- What’s On
At last there need be nothing between you and the Bosphorus. Patricia Daunt tells the story of how two architects created the Sumahan on the Water, breathing new life into an old Ottoman spirit factory. Photographs by Jürgen Frank
The derelict 19th-century Ottoman spirit distillery at Çengelköy has been miraculously transformed from an industrial wasteland on the lower Asian shore of the Bosphorus into a tip-top 21st-century hotel, Sumahan on the Water, uniquely standing on its own private quay at the very water’s edge. The transformation is the realisation of a couple’s dream, achieved over two decades of painstaking negotiation with planning authorities and backers. Fitting perhaps, if small comfort to Nedret and Mark Butler, the architects whose dream it was, since the history of the Sumahan has always been complicated and romantic.
The original building dates from the reign of Mahmut II, when royal distilleries were well-constructed factory complexes built in local stone on prime sites. The distillery produced suma, or raw spirit, a clear, pungent liquid that can be made from almost any staple, from grain to grape – the Çengelköy factory used figs to distil its suma. On Mahmut II’s death in 1839, the waterside factory passed to his wife, the beautiful Bezm-i Alem Valide Sultan, mother of his two sons and successors, Abdülmecit I and Abdülaziz. She was renowned as a benefactress to the poor and to the women of Istanbul. She was vehemently teetotal, even destroying the palace’s precious collection of crystal drinking vessels…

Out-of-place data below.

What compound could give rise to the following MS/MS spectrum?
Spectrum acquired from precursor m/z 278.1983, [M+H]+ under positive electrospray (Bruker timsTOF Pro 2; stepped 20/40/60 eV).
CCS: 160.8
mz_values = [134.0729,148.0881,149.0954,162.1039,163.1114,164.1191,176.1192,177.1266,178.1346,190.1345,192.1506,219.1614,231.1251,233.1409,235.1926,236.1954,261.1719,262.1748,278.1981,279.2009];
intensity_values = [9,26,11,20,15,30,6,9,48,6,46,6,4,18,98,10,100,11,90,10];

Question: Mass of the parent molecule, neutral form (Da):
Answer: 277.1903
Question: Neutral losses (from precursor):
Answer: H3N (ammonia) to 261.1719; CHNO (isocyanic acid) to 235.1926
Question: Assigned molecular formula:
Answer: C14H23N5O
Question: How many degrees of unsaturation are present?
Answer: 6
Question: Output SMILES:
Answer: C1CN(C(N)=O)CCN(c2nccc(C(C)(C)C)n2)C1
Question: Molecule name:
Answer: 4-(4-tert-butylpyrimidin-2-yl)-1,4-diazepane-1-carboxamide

Cornucopia recommends the Sumahan as the ideal Bosphorus base from which to explore Istanbul. Andrew Finkel writes: ‘The key pleasure is not being on top of the city but being able to get away. Once you enter the discreet front door, you enter a private universe tucked away in the side of the shore.’ For the best rates, you can now book rooms directly through the magazine. Visit www.cornucopiahotels.com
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The dashing Abdülmecit Efendi was the last member of the Ottoman dynasty to hold court on the Bosphorus. This enlightened, sophisticated man with a passion for painting, son of a Sultan and cousin of the last Sultan, spent two brief years as Caliph. But in 1924, the caliphate was abolished and Abdülmecid left the city his family had captured five hundred years earlier for exile in France. His paintings, abandoned in the very studio of his house on Çamlıca Hill where he had created them, are a remarkable pictorial legacy of the last days of empire. By Philip Mansel. Photographs by Fritz von der Schulenburg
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